Brick is the material of choice for houses if you want low maintenance and fire resistance, but it's usually confined to the exterior and, inside, to fireplaces. In fact, because it withstands the heat of a fire, brick is the most common choice for lining fireboxes and facing fireplace surrounds.
Depending on the style of your home, the fireplace surround may be a few discreet rows of bricks or a commanding structure. Beyond the fireplace, if you have a contemporary style house or if you've added a room, tackled a loft conversion, or remodeled, you may have an expanse of interior brick to deal with.
Whether it broods darkly over your room or brings comfortable rustic character depends largely on the color of the brick and how well it works with your room's color scheme.
The clay that goes into making the brick determines the color of the final product. Different mineral compositions respond to firing differently, yielding hues ranging from buff and yellow to salmon pink to dark red-brown. If coatings such as sand or limestone are added during firing, they will affect the color and texture as well.
To integrate a brick feature into your decorating scheme, first decide whether you want to feature or downplay its presence in the room. Use its hue to choose wall colors accordingly.
If the brick is a color you cannot live with, consider painting it.
Treat the brick's color as you would a fabric, paint, or carpet color, and use the color wheel to guide you toward harmonious hues.
Brick that's primarily pink, salmon, or light red works well with soft yellows, cool greens, and creamy antique whites.
Yellow or buff-color brick combines handsomely with neutrals such as cool grays or warm browns; look for subdued or grayed shades to blend with the earth tones in the brick.
The greater the contrast between the color of your brick and the color of adjacent walls, the more attention you'll draw to the brick. Incorporate touches of the brick color elsewhere in the room, in fabrics or accessories, to knit it into your design scheme.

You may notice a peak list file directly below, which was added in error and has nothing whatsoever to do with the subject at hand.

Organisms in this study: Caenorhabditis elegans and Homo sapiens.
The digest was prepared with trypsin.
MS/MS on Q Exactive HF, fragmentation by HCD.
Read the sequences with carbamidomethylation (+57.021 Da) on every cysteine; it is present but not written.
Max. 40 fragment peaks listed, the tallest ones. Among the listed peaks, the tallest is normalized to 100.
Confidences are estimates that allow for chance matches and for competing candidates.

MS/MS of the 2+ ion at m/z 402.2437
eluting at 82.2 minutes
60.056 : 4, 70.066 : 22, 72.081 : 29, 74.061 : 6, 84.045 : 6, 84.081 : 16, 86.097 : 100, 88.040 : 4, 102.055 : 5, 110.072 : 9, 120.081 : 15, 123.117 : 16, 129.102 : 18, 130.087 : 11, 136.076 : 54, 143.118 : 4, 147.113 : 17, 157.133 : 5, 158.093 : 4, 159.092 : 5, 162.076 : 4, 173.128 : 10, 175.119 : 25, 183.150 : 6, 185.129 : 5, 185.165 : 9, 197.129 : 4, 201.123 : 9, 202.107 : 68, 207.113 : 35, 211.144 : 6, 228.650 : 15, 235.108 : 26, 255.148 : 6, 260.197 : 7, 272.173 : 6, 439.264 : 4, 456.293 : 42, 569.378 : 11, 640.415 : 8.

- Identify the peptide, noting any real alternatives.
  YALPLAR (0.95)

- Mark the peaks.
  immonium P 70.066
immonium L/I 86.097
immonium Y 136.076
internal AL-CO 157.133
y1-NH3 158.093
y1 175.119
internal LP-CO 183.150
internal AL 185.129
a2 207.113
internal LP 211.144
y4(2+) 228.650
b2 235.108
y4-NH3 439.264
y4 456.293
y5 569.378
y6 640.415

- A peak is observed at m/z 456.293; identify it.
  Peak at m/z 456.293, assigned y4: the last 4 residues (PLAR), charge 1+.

Instead of trying to counteract the dominating effect of dark brick by painting the adjoining walls a lighter color (which would only contrast with and emphasize the brick), choose a neutral that's in the same tonal range as the brick. This integrates the brick into the room, creating a more harmonious, unified whole.
If the walls are the darkest element in a room, the space can feel oppressive; to prevent this, include a darker element.
If the natural color of the brick doesn't suit your decorating style, consider painting it.
To play up the architectural importance of the feature, paint it to match the trim in the room. If that draws too much attention to the element, color the brick a shade or two darker or lighter than the walls and paint the mantel to match the trim.
In the case of a fireplace, match the brick to the room's woodwork to emphasize its role as a natural focal point. Or paint the brick to blend with the walls and match the mantel to the room's trim.
To paint raw brick, get advice from a paint store for your particular application. Generally you'll want to apply a good-quality exterior latex primer, which adheres to brick better than interior primers do. Alternatively, you can use a primer-sealer stainkiller.
On previously painted brick, prime with a stain-blocking primer-sealer formulated for glossy surfaces (a deglossing primer) so you won't have to sand first.
Brush on the primer, working it into all the crevices. Then apply two coats of the desired color of latex paint (oil-base or alkyd paints are not recommended for brick, because they trap moisture).
For these finish coats, a high gloss or semigloss will show off the texture of the brick better than a flat finish and will be easier to clean.